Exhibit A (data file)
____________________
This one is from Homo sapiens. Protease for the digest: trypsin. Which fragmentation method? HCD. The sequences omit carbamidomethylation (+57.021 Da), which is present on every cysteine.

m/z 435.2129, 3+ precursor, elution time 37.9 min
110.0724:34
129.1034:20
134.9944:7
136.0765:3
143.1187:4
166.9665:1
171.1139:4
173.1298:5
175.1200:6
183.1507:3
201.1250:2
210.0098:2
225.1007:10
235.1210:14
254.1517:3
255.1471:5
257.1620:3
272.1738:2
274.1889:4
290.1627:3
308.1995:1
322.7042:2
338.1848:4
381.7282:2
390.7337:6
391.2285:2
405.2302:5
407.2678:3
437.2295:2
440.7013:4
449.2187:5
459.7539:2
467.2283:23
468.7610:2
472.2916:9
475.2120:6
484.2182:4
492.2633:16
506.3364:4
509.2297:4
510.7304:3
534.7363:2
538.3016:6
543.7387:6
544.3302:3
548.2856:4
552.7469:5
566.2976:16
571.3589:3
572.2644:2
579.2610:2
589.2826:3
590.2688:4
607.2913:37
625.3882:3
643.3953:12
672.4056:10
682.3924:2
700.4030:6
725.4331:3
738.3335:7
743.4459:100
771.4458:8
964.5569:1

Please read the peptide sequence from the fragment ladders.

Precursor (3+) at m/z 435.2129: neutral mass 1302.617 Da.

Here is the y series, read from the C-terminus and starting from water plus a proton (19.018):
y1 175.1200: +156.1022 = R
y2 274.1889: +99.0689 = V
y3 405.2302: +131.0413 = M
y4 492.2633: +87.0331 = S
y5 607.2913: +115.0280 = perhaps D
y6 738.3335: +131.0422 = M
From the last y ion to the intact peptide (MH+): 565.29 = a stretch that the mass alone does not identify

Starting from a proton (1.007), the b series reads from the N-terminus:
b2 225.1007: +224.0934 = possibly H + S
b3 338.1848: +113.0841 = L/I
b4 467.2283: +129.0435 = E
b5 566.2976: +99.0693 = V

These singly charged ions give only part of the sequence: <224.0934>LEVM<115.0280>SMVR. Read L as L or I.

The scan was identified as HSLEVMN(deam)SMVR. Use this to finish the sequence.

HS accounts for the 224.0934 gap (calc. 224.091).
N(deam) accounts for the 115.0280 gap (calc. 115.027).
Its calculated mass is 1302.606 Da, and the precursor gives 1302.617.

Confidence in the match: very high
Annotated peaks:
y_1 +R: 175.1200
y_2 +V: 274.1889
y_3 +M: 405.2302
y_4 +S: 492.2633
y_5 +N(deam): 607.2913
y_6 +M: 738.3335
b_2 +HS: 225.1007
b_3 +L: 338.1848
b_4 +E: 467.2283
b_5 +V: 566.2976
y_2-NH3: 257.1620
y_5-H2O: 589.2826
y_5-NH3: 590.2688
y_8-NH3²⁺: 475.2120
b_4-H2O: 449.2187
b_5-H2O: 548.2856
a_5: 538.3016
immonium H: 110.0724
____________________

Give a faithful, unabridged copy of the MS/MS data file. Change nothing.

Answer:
This one is from Homo sapiens. Protease for the digest: trypsin. Which fragmentation method? HCD. The sequences omit carbamidomethylation (+57.021 Da), which is present on every cysteine.

m/z 435.2129, 3+ precursor, elution time 37.9 min
110.0724:34
129.1034:20
134.9944:7
136.0765:3
143.1187:4
166.9665:1
171.1139:4
173.1298:5
175.1200:6
183.1507:3
201.1250:2
210.0098:2
225.1007:10
235.1210:14
254.1517:3
255.1471:5
257.1620:3
272.1738:2
274.1889:4
290.1627:3
308.1995:1
322.7042:2
338.1848:4
381.7282:2
390.7337:6
391.2285:2
405.2302:5
407.2678:3
437.2295:2
440.7013:4
449.2187:5
459.7539:2
467.2283:23
468.7610:2
472.2916:9
475.2120:6
484.2182:4
492.2633:16
506.3364:4
509.2297:4
510.7304:3
534.7363:2
538.3016:6
543.7387:6
544.3302:3
548.2856:4
552.7469:5
566.2976:16
571.3589:3
572.2644:2
579.2610:2
589.2826:3
590.2688:4
607.2913:37
625.3882:3
643.3953:12
672.4056:10
682.3924:2
700.4030:6
725.4331:3
738.3335:7
743.4459:100
771.4458:8
964.5569:1

Please read the peptide sequence from the fragment ladders.

Precursor (3+) at m/z 435.2129: neutral mass 1302.617 Da.

Here is the y series, read from the C-terminus and starting from water plus a proton (19.018):
y1 175.1200: +156.1022 = R
y2 274.1889: +99.0689 = V
y3 405.2302: +131.0413 = M
y4 492.2633: +87.0331 = S
y5 607.2913: +115.0280 = perhaps D
y6 738.3335: +131.0422 = M
From the last y ion to the intact peptide (MH+): 565.29 = a stretch that the mass alone does not identify

Starting from a proton (1.007), the b series reads from the N-terminus:
b2 225.1007: +224.0934 = possibly H + S
b3 338.1848: +113.0841 = L/I
b4 467.2283: +129.0435 = E
b5 566.2976: +99.0693 = V

These singly charged ions give only part of the sequence: <224.0934>LEVM<115.0280>SMVR. Read L as L or I.

The scan was identified as HSLEVMN(deam)SMVR. Use this to finish the sequence.

HS accounts for the 224.0934 gap (calc. 224.091).
N(deam) accounts for the 115.0280 gap (calc. 115.027).
Its calculated mass is 1302.606 Da, and the precursor gives 1302.617.

Confidence in the match: very high
Annotated peaks:
y_1 +R: 175.1200
y_2 +V: 274.1889
y_3 +M: 405.2302
y_4 +S: 492.2633
y_5 +N(deam): 607.2913
y_6 +M: 738.3335
b_2 +HS: 225.1007
b_3 +L: 338.1848
b_4 +E: 467.2283
b_5 +V: 566.2976
y_2-NH3: 257.1620
y_5-H2O: 589.2826
y_5-NH3: 590.2688
y_8-NH3²⁺: 475.2120
b_4-H2O: 449.2187
b_5-H2O: 548.2856
a_5: 538.3016
immonium H: 110.0724